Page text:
Amidst all the mess, keep thinking about the employees
One of the things I mentioned at the beginning was that what motivated us in the company was to allow a work routine. Bachelors are fine, they have less of a problem. Some like to come to the office, some prefer to work from home and this played to their favor, but what to do with the parents (a good number of the employees) that working from home really sounds like an ongoing nightmare.
First strategic decision – Employees with young children would receive financial support to spend on digital or in-home activities to help keep their children learning and occupied, to ensure minimum distractions while working. Parents of older children can receive assistance at their request including support for digital tutoring or additional classes or cable / streaming subscriptions. We also offered to purchase gaming consoles or anything else that could keep kids busy. True, it’s a small start-up expense during a crisis and some of you may raise an eyebrow, but it’s to take care of our biggest expense (as well as our biggest asset), our people. If some of them fail to work, the company loses much more. The decision came from day one. Everyone got organized really fast and we managed to maintain a 100% working system and employees felt appreciated and connected.
On the second day of work from home, I had already set up a HR Training session for all teams on Remote Management. In my past I managed teams in Eastern Europe from my office in Israel, so I felt very comfortable doing that. We started with a meeting where everyone stated what they thought would be the big challenges in the coming period and together we thought about solutions. We also talked about practical tools that could help with such management. We concluded that at the end of the most important thing is to maintain communication at the interpersonal level. The practical suggestions discussed were empowering the team leads to be mentors and actively contact their team and make sure they are moving in the right direction, synchronizing meetings of the broader teams and not just the organic team, opening channels for complex tasks that can be initiated spontaneously, setting a dedicated start / end time for work, and setting up the right shared drives and timelines to take care of documentation of all things and more.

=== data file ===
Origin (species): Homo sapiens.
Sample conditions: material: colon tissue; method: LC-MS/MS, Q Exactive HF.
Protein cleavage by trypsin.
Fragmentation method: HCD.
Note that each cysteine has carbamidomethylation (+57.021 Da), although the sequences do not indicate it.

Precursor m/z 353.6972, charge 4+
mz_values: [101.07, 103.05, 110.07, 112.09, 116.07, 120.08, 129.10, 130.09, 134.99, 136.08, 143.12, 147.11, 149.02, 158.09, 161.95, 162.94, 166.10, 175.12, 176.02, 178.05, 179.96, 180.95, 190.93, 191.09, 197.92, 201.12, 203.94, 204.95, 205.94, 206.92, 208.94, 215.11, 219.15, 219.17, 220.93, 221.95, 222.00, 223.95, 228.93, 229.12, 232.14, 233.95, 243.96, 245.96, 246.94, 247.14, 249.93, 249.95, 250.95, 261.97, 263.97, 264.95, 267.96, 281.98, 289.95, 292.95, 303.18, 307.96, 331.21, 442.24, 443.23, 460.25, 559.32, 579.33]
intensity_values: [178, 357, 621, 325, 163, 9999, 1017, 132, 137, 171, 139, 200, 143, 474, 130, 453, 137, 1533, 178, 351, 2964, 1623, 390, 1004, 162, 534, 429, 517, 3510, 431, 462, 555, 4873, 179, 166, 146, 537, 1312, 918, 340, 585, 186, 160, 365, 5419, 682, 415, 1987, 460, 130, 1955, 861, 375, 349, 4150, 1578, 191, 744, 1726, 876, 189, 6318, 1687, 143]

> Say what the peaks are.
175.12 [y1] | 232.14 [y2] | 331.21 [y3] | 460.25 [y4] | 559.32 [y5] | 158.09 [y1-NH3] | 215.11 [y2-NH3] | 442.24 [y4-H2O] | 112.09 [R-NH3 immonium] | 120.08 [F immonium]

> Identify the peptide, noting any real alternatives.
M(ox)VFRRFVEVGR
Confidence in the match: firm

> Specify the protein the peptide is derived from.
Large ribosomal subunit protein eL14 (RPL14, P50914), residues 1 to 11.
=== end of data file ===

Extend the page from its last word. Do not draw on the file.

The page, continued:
So no more coffee breaks and happy hour?
If you are wondering what we did to replicate our usual coffee breaks (we have a special black carbonated and dietary drink that we won’t advertise here that is actually the flavor of choice for most people in the office),we also dealt with this by adding a “snack” budget for employees. At the other sites, we add stipends for this too.
About Happy Hour – Many ideas flood the web for group Zoom activities. We also adjusted ourselves and were able to come up with entertaining sessions with games, quizzes and even pizza (a family voucher that we sent to each of the employees in the morning with instructions to book the meeting). Of course everything was done at all sites with the necessary adjustments. For all the happy hours, we made sure to invite spouses and / or family and to double down on strengthening the connections of all family members together.
In addition, every few days we tried to think of small things that would create additional communication, for example: Foodies channel in Slack where employees publish pictures of what they prepared to eat (and sometimes recipes). Many employees joined the idea and started advertising, even on weekends!
We even shared physical training invitations once a week for whoever wants to join, family included.
Establishing a Whatsapp Group with spouses / families whose sole purpose is to publish relevant information during the COVID-19 outbreak – Private businesses of family and friends “in need” of exposure, advertising family members with unique professions that can assist eg physicians, lawyers, accountants, etc.